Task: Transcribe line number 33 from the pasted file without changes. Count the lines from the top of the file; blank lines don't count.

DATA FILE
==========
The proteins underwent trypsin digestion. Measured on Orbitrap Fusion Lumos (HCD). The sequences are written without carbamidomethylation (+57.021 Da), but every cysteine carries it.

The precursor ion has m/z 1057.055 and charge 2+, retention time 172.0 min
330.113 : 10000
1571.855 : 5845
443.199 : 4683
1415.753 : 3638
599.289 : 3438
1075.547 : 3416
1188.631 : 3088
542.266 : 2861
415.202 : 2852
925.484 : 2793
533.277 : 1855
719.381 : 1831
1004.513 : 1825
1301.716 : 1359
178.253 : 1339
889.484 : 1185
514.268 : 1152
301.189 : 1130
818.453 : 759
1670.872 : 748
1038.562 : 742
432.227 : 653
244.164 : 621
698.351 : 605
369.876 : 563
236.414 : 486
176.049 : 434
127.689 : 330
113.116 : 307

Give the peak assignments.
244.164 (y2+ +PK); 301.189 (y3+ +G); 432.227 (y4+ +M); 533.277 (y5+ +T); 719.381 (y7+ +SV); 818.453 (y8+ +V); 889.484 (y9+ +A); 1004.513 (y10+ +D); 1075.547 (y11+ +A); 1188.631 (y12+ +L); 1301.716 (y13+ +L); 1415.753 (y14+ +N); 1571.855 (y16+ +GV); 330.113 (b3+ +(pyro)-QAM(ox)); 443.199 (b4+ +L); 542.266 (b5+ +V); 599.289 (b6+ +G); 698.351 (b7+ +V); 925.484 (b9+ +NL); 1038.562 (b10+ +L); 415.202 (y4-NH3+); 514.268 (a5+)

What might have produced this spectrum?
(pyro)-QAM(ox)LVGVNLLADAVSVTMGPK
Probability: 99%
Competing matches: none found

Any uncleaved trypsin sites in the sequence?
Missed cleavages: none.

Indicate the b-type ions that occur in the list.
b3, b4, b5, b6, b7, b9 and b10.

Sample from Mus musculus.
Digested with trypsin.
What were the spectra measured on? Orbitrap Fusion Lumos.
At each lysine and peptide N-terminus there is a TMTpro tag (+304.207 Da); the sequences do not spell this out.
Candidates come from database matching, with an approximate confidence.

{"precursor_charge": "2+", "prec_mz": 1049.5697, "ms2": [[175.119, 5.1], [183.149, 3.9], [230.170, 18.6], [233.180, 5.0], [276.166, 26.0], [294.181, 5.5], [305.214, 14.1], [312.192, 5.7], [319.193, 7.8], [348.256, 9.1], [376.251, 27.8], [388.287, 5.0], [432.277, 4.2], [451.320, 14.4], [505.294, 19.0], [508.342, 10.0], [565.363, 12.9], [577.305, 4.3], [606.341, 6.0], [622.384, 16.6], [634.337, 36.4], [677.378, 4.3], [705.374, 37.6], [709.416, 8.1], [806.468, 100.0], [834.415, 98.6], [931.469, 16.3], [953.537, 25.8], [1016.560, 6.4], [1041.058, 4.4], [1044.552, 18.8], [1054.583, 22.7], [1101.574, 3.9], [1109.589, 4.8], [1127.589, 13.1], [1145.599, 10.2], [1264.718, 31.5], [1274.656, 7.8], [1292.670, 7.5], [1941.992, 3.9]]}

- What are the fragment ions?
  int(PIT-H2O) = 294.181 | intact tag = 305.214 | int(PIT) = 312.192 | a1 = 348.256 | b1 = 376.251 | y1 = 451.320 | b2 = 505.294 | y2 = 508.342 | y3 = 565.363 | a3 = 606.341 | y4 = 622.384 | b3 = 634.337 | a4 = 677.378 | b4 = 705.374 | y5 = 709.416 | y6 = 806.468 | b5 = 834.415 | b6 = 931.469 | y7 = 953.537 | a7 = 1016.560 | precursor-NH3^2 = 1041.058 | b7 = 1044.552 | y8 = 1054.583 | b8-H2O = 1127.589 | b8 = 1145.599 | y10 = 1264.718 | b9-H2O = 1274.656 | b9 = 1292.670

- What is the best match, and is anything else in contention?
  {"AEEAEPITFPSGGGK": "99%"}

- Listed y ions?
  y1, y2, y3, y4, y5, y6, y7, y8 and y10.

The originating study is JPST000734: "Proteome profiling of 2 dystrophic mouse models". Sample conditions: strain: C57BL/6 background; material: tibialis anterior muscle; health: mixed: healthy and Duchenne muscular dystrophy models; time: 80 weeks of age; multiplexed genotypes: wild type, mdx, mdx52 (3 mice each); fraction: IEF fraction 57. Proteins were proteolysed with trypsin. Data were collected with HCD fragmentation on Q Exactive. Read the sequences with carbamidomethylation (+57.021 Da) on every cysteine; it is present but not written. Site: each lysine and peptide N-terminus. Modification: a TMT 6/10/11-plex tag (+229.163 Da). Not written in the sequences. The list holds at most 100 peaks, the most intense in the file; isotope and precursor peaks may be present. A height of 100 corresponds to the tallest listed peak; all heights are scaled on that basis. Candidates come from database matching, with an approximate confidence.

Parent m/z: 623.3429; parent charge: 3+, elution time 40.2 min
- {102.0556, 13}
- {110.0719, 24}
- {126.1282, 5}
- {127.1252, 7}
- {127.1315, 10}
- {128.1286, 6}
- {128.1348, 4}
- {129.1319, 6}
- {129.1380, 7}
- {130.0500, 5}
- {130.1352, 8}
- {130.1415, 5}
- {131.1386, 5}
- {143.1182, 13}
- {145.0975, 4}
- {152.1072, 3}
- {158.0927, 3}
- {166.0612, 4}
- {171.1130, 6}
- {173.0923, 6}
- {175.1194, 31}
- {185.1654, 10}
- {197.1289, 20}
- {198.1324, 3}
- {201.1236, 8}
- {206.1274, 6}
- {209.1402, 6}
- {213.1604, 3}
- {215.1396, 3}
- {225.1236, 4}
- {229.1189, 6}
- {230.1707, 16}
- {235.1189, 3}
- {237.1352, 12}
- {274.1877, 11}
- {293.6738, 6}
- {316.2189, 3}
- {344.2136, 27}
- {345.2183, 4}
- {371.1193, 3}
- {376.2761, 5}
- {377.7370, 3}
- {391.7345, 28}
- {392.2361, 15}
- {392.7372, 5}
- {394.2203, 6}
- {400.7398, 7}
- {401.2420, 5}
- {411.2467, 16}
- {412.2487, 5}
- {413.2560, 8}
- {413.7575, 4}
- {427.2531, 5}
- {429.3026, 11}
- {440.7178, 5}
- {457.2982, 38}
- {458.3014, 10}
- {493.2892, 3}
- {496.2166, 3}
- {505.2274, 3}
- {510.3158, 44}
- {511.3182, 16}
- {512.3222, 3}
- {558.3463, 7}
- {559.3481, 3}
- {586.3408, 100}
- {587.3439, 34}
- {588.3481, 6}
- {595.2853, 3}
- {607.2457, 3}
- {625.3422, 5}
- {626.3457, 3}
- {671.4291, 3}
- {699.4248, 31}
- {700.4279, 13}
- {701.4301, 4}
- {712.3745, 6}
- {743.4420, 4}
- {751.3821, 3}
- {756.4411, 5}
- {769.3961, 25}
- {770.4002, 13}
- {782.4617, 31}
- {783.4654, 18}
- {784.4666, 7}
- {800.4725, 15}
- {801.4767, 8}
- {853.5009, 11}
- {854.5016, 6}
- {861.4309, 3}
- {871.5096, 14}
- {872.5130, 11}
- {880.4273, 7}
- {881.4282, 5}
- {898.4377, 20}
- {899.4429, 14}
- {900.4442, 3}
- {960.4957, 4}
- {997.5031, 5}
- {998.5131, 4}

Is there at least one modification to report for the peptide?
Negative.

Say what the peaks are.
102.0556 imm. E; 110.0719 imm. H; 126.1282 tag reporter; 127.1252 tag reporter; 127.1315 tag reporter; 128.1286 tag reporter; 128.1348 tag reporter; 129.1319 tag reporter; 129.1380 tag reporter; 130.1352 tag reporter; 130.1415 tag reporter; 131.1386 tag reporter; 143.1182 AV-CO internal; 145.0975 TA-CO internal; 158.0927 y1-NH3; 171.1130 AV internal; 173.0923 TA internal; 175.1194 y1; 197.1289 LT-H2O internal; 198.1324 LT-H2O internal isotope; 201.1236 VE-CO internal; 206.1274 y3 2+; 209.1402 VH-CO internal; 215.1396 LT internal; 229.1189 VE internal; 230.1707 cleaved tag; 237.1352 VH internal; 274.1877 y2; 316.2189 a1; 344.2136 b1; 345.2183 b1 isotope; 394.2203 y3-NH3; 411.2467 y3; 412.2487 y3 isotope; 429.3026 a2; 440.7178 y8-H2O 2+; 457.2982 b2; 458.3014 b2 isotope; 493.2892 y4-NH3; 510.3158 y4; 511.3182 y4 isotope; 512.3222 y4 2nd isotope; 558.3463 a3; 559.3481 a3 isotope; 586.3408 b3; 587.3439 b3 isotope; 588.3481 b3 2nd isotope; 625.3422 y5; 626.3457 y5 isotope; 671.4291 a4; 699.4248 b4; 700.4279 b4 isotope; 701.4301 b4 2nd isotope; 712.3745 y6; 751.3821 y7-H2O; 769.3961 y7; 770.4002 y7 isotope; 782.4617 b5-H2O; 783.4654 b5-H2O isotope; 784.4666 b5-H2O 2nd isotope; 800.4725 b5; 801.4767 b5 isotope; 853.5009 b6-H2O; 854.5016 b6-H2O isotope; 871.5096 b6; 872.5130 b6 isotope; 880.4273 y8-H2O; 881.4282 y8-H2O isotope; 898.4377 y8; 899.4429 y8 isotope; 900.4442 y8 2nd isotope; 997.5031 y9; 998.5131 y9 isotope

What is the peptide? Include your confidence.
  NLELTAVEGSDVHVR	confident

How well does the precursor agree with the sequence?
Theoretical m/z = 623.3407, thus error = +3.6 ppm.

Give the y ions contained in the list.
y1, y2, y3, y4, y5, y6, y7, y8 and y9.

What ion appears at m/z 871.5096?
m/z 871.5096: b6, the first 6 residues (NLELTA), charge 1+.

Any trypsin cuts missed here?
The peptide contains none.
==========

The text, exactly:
244.164 (y2+ +PK); 301.189 (y3+ +G); 432.227 (y4+ +M); 533.277 (y5+ +T); 719.381 (y7+ +SV); 818.453 (y8+ +V); 889.484 (y9+ +A); 1004.513 (y10+ +D); 1075.547 (y11+ +A); 1188.631 (y12+ +L); 1301.716 (y13+ +L); 1415.753 (y14+ +N); 1571.855 (y16+ +GV); 330.113 (b3+ +(pyro)-QAM(ox)); 443.199 (b4+ +L); 542.266 (b5+ +V); 599.289 (b6+ +G); 698.351 (b7+ +V); 925.484 (b9+ +NL); 1038.562 (b10+ +L); 415.202 (y4-NH3+); 514.268 (a5+)